There are a number a variables involved, including rope diameter, rope wear state
These shouldn't matter at all. Your aim is to rotate the device 90degrees to completely disengage the guide mode. Once it reaches this position it should behave identically to albeit upside down.

(Only moving it part of the 90degree arc will lead to unpredictable bite-release behaviour which does depend on the attributes mentioned.)

If you have down things right it really only depends on the climbers weight and the position of the redirect for the release.


rgold wrote:
These impediments may not be at all obvious, because under load the device can shift to an unanticipated position.
The load will generally straight down towards your last piece. If you cannot ensure that the device will be obstruction free then you really should change the setup. In practice I find it very simple to rig and I use 'guide mode' 90% of the time. 10% of the time I don't use it due to obstructions or other reasons.


rgold wrote:
Just pulling on a sling looped through a higher biner may not be enough; you may have to get body-weight into it.
Absolutely. If the climber's full body weight is on it then you generally need to get a fair bit of force on it.


rgold wrote:
This is a flat-out dangerous process if you haven't backed up the belay, because the device can release rapidly and completely, dropping the climber, and once the rope is running it may not be able to lock again.
As long as you have the rope in the brake position ABOVE the device then there is no concern. Braking and lowering from above can be made easier and safer with a redirect.


rgold wrote:
So in addition to the long sling clipped to the harness, you have to install a back-up belay on your harness, either with a second device if you carry one or, most likely, with a Munter hitch.
That complicates things unnecessarily. Just position the brake rope appropriately.


rgold wrote:
But it is clear that lowering is an anticipated part of the process, another belaying method is preferable.
I would agree with this. However you have made the process more complicated than it actually is.


(This post was edited by patto on Jul 12, 2012, 9:41 PM)


Partner rgold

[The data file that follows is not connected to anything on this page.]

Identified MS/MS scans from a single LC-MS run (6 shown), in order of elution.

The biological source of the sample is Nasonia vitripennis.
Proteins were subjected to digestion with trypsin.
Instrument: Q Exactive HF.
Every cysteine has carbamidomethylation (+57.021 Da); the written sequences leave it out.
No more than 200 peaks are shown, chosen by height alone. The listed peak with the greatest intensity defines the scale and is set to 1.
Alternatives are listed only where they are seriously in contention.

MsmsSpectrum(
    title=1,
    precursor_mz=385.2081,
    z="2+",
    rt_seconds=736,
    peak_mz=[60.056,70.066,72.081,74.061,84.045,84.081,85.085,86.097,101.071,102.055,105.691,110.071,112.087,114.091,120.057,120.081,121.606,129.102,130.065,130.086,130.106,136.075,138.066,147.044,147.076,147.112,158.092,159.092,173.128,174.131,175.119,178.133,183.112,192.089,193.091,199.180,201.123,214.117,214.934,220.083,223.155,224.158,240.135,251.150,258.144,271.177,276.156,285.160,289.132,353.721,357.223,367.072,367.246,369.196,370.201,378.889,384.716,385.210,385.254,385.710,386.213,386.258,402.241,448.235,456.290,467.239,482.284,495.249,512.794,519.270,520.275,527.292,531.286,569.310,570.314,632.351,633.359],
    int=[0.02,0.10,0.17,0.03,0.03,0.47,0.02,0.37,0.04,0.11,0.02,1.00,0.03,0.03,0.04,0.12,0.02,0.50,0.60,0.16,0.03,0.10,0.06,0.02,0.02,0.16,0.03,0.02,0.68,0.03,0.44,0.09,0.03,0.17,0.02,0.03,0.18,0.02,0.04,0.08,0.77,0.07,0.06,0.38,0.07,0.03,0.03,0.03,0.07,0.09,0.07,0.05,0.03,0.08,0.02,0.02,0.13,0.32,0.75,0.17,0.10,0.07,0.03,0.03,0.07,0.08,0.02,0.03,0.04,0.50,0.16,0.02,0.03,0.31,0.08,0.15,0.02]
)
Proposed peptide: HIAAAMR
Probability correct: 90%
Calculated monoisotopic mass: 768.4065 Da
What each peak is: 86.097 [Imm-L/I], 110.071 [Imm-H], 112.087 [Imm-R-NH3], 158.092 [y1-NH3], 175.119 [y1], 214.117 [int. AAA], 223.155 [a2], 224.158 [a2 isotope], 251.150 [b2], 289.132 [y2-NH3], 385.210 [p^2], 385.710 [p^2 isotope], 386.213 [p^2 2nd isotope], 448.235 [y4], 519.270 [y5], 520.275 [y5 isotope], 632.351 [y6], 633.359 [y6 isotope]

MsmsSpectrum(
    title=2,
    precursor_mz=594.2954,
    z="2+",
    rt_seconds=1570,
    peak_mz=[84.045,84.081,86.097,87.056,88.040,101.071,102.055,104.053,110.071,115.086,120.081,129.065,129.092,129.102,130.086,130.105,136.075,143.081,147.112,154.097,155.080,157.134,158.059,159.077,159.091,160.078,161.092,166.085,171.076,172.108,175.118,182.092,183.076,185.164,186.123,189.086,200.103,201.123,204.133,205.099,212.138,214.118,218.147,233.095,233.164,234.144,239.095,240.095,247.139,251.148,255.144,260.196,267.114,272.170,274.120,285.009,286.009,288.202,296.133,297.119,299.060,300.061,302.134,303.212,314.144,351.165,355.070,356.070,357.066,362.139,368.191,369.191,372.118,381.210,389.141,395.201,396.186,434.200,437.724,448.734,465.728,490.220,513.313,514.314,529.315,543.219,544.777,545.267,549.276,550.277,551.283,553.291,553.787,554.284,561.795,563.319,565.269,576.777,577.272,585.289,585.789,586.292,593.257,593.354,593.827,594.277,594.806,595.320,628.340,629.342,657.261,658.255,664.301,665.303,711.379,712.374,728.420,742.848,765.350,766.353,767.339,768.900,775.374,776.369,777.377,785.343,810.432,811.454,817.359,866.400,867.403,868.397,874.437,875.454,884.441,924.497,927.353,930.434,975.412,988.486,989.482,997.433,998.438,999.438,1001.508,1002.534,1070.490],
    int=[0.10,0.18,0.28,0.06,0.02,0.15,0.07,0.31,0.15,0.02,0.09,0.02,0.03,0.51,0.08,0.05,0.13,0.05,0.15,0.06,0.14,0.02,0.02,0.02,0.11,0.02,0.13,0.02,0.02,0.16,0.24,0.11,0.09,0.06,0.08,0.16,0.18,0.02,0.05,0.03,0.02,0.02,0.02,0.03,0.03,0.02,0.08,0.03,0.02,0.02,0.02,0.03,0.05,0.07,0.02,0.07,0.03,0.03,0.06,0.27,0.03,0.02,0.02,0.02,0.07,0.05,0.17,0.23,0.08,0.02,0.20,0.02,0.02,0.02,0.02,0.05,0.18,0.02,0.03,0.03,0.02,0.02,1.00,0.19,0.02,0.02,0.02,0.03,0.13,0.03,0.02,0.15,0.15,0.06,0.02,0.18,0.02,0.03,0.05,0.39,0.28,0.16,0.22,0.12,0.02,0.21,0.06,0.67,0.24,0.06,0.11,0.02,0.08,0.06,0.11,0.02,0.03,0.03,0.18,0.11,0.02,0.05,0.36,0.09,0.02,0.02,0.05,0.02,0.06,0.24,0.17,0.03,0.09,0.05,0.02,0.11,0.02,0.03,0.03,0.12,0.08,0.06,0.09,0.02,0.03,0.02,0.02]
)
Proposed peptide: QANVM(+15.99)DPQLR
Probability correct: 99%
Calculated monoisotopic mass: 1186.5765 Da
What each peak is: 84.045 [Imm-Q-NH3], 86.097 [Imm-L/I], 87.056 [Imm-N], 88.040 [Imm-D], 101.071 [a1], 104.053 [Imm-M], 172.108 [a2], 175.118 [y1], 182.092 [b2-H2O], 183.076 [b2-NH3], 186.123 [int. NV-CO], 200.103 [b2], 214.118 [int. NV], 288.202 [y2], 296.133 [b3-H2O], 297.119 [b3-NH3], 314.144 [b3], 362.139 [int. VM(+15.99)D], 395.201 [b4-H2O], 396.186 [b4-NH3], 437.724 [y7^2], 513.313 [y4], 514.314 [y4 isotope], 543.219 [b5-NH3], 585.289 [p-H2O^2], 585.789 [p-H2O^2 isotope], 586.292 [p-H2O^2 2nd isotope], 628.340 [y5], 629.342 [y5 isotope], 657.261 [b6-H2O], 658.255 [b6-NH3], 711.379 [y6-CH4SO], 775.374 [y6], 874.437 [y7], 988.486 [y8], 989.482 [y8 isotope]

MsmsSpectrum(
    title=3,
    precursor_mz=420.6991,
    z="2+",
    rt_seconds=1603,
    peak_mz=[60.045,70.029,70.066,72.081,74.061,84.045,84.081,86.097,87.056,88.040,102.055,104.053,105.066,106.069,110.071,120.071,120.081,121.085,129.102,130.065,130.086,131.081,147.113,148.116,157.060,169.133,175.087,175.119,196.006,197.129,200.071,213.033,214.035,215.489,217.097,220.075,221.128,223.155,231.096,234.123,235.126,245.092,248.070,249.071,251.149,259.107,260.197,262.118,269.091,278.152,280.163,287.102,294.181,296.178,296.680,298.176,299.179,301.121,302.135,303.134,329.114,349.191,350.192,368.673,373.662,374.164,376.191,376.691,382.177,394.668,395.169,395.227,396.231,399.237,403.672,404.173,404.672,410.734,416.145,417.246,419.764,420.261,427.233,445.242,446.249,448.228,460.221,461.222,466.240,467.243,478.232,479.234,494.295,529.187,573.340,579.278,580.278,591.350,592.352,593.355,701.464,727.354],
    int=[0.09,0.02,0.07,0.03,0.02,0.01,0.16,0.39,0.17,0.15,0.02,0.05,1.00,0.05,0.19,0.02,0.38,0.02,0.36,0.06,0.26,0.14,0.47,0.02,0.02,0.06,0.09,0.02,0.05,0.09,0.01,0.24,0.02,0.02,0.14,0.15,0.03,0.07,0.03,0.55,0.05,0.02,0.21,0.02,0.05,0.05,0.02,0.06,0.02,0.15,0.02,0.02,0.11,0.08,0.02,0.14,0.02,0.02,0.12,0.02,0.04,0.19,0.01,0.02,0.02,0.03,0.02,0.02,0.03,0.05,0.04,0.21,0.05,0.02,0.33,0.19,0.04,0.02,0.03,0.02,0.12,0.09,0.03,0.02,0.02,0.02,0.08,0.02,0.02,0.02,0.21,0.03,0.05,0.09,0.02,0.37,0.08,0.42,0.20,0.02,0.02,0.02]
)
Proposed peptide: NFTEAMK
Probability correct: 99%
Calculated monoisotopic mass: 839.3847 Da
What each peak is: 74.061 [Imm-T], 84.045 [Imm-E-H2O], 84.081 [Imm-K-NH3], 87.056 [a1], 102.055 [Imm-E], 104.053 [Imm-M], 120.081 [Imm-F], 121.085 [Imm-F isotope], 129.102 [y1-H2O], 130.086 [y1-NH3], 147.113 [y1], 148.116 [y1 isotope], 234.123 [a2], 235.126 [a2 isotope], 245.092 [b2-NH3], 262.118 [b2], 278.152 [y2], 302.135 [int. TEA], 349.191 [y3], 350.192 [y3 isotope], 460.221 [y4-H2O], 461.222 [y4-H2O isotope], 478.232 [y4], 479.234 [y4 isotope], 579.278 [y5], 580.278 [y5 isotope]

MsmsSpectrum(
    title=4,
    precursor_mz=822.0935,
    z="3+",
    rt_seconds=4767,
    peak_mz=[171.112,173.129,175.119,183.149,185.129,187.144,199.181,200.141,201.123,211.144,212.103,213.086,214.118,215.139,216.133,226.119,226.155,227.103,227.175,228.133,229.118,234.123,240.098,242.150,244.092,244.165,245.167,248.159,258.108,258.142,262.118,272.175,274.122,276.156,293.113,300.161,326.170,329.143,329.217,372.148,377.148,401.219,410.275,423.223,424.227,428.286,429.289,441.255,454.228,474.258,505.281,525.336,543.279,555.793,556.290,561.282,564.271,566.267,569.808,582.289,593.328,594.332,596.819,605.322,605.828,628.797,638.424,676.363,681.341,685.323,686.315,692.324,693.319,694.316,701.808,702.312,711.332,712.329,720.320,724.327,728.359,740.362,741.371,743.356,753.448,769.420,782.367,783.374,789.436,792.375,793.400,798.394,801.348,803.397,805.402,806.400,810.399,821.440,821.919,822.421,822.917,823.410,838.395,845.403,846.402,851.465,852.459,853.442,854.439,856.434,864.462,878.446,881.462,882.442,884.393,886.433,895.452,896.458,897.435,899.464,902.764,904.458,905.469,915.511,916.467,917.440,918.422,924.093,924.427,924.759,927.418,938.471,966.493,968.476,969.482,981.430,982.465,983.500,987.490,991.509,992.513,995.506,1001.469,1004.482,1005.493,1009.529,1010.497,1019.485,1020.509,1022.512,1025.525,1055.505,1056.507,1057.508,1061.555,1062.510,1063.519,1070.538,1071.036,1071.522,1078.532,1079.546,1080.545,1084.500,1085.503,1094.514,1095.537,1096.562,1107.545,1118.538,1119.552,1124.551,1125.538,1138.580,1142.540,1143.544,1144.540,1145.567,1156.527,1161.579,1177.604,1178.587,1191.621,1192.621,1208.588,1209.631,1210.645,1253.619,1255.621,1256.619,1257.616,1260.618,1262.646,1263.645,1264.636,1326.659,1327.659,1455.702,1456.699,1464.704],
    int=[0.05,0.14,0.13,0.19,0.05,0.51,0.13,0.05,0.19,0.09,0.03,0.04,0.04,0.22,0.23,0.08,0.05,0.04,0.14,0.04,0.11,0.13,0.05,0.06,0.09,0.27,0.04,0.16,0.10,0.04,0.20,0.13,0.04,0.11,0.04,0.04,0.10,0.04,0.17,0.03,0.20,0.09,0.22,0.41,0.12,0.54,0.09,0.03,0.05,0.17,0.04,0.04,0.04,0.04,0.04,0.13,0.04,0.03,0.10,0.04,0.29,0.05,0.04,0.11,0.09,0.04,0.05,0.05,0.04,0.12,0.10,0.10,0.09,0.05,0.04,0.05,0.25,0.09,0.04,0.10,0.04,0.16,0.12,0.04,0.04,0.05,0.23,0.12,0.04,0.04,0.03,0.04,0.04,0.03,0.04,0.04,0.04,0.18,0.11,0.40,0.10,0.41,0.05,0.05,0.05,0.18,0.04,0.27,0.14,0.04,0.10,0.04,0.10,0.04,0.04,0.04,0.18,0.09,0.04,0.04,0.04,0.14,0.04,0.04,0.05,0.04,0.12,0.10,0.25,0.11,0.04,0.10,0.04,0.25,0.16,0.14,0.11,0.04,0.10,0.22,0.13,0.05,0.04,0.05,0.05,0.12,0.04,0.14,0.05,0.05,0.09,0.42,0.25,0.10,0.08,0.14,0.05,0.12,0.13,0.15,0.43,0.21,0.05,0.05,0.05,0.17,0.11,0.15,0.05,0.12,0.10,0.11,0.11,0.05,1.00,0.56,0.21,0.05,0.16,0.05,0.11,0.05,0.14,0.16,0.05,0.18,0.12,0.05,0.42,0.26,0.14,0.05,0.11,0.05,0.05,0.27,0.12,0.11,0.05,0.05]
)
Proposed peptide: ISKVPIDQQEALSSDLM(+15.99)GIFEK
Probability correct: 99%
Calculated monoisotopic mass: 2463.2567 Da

Jul 12, 2012, 10:08 PM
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Re: [Marylandclimber] ATC guide Lowering? [In reply to]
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Here's a good video on the process

http://www.youtube.com/...ture=player_embedded

Note the redirection through a higher piece as recommended by Patto (and the AMGA). I don't think it is much different not to redirect and instead use a Munter on the harness, but whatever.

The main point is not to just release the device without doing something that will provide adequate lowering friction.


bearbreeder


Jul 12, 2012, 11:14 PM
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Re: [Marylandclimber] ATC guide Lowering? [In reply to]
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- use a foot loop for the sling or clip it to your harness and lean back
- use an upper redirect for the rope ... if that isnt possible, munter it to yr harness
- practice it like anything else in climbing ... or youll end up wasting time and effort

there is utterly nothing wrong with using a device in guide mode where lowering is not a common occurrence ... like anything else, it requires using the device properly and practice ...

if lowering will be something you do often, then a redirect belay or a munter would be a better choice ... which can be "dangerous" as well if you dont do it properly, people have been dropped by those as well

dont let the RCers tell you the many ways you are going to die in guide mode, PASes, gri gris, etc ... use yr gear properly and itll work just fine

many highy experienced climbers swear by guide mode ...

Tongue


kennoyce


Jul 13, 2012, 6:52 AM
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Re: [Marylandclimber] ATC guide Lowering? [In reply to]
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Marylandclimber wrote:
So I finished leading a 50ft pinnacle in rocks state park Maryland and i went to put my Black Diamond ATC guide onto a two bolt anchor. I was fine with the pulling in the slack as my brother climbed up. When he asked to lower a few feet, I put a sling through the smaller hole like it says to. I pulled the sling over a carabiner above the ATC. No matter how hard i tried I couldn't pull the sling down enough for the atc to let slack out. Has anyone else had this problem? he got down eventually by putting slack out, pre setting the atc for lowering and then when he leaned back it would lower him. I know he eventually got lowered but he shouldn't have to hang on for dear life as i try to pre set the atc. I watched the video on youtube of how to use it and i don't see what I did wrong.

Personally, the best way I've found to lower a climber when in guide mode is not to use the provided lowering hole at all. I have used it, and with a redirect and body weight it does work, but it is more difficult than I like. What I've found works is to clip a sling to the biner that the rope goes around (not the one attaching the device to the anchor), and pulling on this sling. When the biner is pulled away from the device it allows the rope to feed, but still provides plenty of friction so that you aren't going to get a sudden unexpected release like can happen with the approved method (obviously, make sure you are holding the brake side of the rope still). I've lowered people using this method and found it much, much, much easier than the method described by the manufacturer. Of course, by not following the manufacturer directions you will probably die, but here is at least one data point that is still alive after using this method multiple times.